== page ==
Marni Sommer is an Associate Professor of Sociomedical Sciences at the Mailman School of Public Health. Her particular areas of expertise include conducting participatory research with adolescents, understanding and promoting health transitions to adulthood, and the intersection and public health and education, gender and sexual health. For many years her research has explored girls’ experiences of menstruation, puberty and schooling, and the ways in which the onset of puberty may be disrupting girls’ education and healthy transition to young adulthood. Dr. Sommer presently leads the Gender, Adolescent Transitions and Environment (GATE) program, is a Senior Editor for the journal Global Public Health, and is the President of Grow and Know, a small non-profit that focuses on developing puberty books for girls and boys in partnerships with Ministries of Education in low-income countries.
June 5, 2019
A Diaspora in Cultural Crisis: Non-formal Education and Ethnic Uyghur Migrants in Turkey
Rebecca Clothey, PhD
Associate Professor of Education and Director of Global Studies
In recent years Turkey’s population of ethnic Uyghurs, a Turkic ethnic group from China’s northwest Xinjiang Uyghur Autonomous Region, has rapidly increased due to political turmoil in their home region. As the Uyghur community rebuilds their lives in Turkey, they are also seeking ways to preserve their unique culture, as it is under assault at home. This talk explores the political situation in China leading to challenges for Uyghurs in Turkey, and describes non-formal education initiatives undertaken by the community to preserve their culture amid these challenges.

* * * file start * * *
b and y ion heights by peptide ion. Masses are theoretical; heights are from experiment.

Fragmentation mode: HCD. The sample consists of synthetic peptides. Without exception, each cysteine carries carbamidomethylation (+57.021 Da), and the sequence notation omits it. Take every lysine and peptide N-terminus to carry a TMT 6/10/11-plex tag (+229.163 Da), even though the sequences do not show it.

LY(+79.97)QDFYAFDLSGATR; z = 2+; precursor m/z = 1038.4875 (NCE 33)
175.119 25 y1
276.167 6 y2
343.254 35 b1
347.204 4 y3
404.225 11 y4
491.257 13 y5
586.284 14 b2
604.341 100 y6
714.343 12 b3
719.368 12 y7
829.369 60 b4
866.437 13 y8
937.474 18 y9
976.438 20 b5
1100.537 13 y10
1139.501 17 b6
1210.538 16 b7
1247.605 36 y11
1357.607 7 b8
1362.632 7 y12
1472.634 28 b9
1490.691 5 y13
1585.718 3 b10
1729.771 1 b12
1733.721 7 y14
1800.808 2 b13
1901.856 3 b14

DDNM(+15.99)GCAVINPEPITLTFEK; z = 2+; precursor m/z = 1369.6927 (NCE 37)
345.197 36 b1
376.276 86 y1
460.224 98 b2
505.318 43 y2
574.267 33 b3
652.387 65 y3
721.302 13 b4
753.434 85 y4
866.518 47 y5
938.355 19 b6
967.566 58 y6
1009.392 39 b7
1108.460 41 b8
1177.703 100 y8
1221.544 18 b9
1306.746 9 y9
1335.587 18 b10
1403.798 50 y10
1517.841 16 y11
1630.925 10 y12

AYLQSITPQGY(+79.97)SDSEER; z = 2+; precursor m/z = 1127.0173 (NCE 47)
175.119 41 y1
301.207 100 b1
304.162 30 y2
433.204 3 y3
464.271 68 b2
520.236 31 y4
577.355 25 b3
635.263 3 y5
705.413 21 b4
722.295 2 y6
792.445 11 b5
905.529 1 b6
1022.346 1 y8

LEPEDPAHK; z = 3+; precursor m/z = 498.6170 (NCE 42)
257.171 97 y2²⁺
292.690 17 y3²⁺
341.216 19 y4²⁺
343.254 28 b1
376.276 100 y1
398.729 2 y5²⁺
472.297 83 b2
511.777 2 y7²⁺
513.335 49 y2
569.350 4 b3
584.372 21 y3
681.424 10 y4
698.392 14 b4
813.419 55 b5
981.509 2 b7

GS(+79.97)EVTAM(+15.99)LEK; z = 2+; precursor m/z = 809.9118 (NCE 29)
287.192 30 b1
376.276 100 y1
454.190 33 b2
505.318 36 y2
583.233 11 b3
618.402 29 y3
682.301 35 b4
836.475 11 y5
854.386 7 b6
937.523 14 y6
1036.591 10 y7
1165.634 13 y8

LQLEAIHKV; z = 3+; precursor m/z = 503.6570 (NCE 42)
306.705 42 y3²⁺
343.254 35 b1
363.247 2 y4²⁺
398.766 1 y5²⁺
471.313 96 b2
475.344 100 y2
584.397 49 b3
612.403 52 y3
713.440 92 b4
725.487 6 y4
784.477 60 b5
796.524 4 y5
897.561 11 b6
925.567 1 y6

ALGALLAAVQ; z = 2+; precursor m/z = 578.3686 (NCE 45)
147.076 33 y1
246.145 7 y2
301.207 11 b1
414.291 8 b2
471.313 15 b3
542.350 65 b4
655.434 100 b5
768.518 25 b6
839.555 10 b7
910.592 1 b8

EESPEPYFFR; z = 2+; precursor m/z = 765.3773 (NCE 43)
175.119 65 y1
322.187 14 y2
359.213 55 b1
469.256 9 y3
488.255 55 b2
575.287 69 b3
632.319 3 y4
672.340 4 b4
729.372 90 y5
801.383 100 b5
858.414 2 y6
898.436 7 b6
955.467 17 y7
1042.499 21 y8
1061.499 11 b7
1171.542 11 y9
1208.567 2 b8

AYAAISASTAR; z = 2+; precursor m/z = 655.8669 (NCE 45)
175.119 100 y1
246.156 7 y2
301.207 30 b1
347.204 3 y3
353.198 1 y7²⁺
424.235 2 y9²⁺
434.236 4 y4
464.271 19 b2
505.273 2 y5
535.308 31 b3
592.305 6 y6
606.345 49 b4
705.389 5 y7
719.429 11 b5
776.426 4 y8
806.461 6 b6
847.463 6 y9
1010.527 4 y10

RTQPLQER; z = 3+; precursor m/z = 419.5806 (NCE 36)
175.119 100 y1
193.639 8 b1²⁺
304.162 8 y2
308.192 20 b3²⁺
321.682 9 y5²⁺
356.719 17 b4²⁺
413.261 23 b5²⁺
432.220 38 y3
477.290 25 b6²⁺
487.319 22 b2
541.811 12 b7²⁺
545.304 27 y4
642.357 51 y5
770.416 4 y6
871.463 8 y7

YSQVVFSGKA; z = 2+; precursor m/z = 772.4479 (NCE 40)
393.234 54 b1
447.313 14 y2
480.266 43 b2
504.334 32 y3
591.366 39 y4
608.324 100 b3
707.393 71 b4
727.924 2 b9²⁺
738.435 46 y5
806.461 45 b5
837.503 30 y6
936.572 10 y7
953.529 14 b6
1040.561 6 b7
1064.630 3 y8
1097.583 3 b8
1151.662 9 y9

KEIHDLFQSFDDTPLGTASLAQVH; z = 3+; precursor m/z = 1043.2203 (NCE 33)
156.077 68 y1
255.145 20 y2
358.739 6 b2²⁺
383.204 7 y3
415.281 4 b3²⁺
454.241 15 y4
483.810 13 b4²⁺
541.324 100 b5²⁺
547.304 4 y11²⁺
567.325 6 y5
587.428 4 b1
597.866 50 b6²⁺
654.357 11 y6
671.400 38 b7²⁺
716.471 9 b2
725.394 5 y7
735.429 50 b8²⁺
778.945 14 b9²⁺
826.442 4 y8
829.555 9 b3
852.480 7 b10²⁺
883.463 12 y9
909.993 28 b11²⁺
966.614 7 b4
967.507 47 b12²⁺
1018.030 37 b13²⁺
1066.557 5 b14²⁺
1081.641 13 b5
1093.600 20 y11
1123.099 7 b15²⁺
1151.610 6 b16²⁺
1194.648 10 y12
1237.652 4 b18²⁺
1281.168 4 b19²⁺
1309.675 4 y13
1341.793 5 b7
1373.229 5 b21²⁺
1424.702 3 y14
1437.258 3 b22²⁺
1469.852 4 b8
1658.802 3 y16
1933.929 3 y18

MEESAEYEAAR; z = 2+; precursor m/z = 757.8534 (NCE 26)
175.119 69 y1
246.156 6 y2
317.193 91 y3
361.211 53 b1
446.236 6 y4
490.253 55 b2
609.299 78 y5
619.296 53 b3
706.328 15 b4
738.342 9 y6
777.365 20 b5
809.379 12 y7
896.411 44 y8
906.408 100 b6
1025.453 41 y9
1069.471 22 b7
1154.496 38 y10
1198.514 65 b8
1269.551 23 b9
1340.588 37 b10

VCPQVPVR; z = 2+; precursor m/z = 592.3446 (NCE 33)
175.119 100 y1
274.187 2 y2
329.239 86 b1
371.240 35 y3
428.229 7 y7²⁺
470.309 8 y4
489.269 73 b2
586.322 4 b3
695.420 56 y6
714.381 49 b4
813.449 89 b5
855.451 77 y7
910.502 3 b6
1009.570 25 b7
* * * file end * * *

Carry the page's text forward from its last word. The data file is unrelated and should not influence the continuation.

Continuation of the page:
Rebecca Clothey is an associate professor of Education and the Director of the Global Studies program in Drexel’s College of Arts and Sciences. She recently returned from a sabbatical in Istanbul, Turkey, where she conducted a qualitative study on the challenges the Uyghur immigrant community is facing to preserve their culture as a diaspora community. Her research was funded by an American Research Institute in Turkey – National Endowment for Humanities Fellowship (ARIT-NEH). Dr. Clothey has also conducted research on Uyghur education in China, where she lived off and on for almost six years. Among her published work, she is co-editor (with Richardson Dilworth) of the forthcoming book entitled, “China’s Urban Future and the Quest for Stability,” to be published by McGill Queen’s University Press, and the recent “Another Way: Decentralization, Democratization, and the Global Politics of Community Based Schooling” (with Kai Heidemann), published in 2019 by Brill/Sense Publishers as part of the Pittsburgh Series on Comparative and International Education.